Matt Garrison

You get this really wide experience of things. And it means that stuff’s always changing. You’ll spend a bunch of time designing something. By the time you’re tired of the design process. Good. You need to go build it now.

HOST PADI BOYD: So where do we begin? One of the first things we need to consider when building a spacecraft is what it should be made of.

Matt Garrison

The materials are really driven by what the thing has to do. DAVINCI has a bunch of really interesting material challenges because of the Venus environment. The atmosphere of Venus is a really nasty place.

[Song: Exhales and Whispers Instrumental by Burn, Herb, and Tschallener]

HOST PADI BOYD: Let’s get into some specifics. As Stephanie mentioned, Venus is not exactly a tourist destination. It has a hot, poisonous, high-pressure atmosphere with dense, noxious clouds. As if that weren’t hard enough, DAVINCI will be entering that atmosphere unpiloted from space, a maneuver which is tricky enough here on Earth!

Matt Garrison

When we hit the atmosphere, we’re going to decelerate at about 40 G’s. I went and did some math on that and my laptop at 40 G’s weighs about 100 pounds.

HOST PADI BOYD: 40 G’s means 40 times the power of Earth’s gravity. That’s a lot of force on your spacecraft! A human could survive eight G’s, but only for a few seconds, and it would be really uncomfortable. Imagine that times five!

Matt Garrison

Once we descend a little bit further, we get into the clouds and the clouds are about 80% concentration of sulfuric acid. Sulfuric acid is used to etch steel, but usually at the 10 to 20% range. So we’re talking many times higher concentration acid than you use to do, like, industrial etching.

Matt Garrison

The atmosphere is also really thick. As you descend further in, the temperature and the pressure are increasing, by the time you get to the Venus surface, it’s about 900 Fahrenheit, which is the temperature of a good woodfire pizza oven.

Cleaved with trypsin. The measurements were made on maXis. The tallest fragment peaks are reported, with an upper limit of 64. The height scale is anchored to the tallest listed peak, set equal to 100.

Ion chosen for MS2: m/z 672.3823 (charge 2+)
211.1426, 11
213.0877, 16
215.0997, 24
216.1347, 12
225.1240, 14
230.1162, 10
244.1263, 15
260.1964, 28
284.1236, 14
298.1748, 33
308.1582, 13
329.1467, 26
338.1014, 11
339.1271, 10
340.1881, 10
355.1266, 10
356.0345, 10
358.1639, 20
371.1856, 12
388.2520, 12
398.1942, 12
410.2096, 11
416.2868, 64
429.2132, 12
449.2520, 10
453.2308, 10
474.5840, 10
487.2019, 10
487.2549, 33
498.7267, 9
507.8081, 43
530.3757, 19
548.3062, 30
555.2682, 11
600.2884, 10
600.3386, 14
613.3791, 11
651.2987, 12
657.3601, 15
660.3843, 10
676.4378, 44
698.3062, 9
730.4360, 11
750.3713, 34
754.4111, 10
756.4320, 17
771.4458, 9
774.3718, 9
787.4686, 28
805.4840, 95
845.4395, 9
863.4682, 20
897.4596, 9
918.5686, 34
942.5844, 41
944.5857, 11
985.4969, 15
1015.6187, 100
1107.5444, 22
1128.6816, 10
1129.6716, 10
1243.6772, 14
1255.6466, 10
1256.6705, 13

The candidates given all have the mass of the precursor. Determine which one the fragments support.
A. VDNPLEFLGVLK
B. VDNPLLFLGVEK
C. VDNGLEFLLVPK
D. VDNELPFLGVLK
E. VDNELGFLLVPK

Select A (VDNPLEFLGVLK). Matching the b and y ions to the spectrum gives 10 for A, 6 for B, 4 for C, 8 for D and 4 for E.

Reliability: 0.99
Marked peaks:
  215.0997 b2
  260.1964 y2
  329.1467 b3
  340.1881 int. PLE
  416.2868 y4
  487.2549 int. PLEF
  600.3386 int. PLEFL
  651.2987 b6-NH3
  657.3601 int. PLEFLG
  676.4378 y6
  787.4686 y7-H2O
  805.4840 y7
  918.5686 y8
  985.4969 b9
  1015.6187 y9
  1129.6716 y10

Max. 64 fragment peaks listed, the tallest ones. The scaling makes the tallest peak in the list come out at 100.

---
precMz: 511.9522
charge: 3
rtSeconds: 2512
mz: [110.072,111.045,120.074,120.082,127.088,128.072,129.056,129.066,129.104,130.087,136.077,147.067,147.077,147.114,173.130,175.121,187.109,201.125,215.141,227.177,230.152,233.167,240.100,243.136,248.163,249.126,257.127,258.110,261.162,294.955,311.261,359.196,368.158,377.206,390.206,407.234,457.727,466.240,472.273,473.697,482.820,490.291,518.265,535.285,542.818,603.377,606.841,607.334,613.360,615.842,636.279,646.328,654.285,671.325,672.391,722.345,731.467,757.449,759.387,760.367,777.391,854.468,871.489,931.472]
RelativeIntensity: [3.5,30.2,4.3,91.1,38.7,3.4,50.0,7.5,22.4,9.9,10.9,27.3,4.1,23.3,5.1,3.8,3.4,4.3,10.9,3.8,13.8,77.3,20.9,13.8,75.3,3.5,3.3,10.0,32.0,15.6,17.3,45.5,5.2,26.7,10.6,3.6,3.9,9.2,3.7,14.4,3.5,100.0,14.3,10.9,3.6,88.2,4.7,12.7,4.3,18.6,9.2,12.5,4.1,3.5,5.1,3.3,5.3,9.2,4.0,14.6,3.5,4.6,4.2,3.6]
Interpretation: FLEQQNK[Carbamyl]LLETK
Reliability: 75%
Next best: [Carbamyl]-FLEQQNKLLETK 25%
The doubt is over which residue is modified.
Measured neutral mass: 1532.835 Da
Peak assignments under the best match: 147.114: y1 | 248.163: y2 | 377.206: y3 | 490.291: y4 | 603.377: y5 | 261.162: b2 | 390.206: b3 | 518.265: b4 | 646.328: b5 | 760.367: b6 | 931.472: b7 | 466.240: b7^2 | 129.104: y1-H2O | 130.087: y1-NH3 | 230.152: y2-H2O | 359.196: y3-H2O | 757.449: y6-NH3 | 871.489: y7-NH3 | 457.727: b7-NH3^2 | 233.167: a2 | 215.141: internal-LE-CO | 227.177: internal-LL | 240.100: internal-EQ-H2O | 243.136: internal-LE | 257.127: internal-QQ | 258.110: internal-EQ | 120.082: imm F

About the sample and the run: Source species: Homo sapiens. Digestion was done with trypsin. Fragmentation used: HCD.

Matt Garrison

And the pressure is about 90 atmospheres, which is the equivalent of about a kilometer deep in the ocean, which is about the average depth of the Arctic Ocean. So if you’ve got something that can operate inside your pizza oven, and at the bottom of the Arctic Ocean, that’s the kind of environment you’re looking for.

HOST PADI BOYD: Easy right?

[Song: Dark Synth drone Instrumental by Howe]

HOST PADI BOYD: We’re making something to take in as much groundbreaking science as possible, on a planet over 38 million miles from Earth, that has to withstand the conditions of an underwater pizza oven!

HOST PADI BOYD: Luckily, we’re building on a legacy of space travel. The U.S. and Russia have each visited Venus before…

[[Archival video: “August 26. The Mariner II countdown begins. Events move on a strict timetable. Five, four, three, two, one”]]

HOST PADI BOYD: But no new spacecraft have descended through Venus’s atmosphere since 1985.

HOST PADI BOYD: Past voyages to Venus and other solar system bodies have taught us a lot about how to travel through space. Plus, we’ve got some pretty smart friends helping us out.

Matt Garrison

We have other systems that we can kind of rely on as a starting point.

Matt Garrison

DAVINCI’s carrier spacecraft is coming from Lockheed Martin. And they’ve got a history of building spacecraft like this. We can kind of rely on some of their previous design to get a leg up on ours.

Matt Garrison

We’ve got instruments on DAVINCI coming from NASA Goddard, from Johns Hopkins, from Malin Space Science Systems and from the Jet Propulsion Lab.

Matt Garrison

Then you’re really building a team based on who has expertise in delivering the components you need to address those science goals.

HOST PADI BOYD: For all the new things we need to invent? Well that takes brainstorming, problem-solving, chemistry, math, and more!

[Song: Difficult Conversation Instrumental by Larsen]

HOST PADI BOYD: Before it was even submitted as a proposal, the DAVINCI team had to design and test some of the components to prove it could work.

Matt Garrison

Early on, when we’re coming up with designs, usually you try to find the things that are new and risky. And you try to make something like that early on and run some tests on it.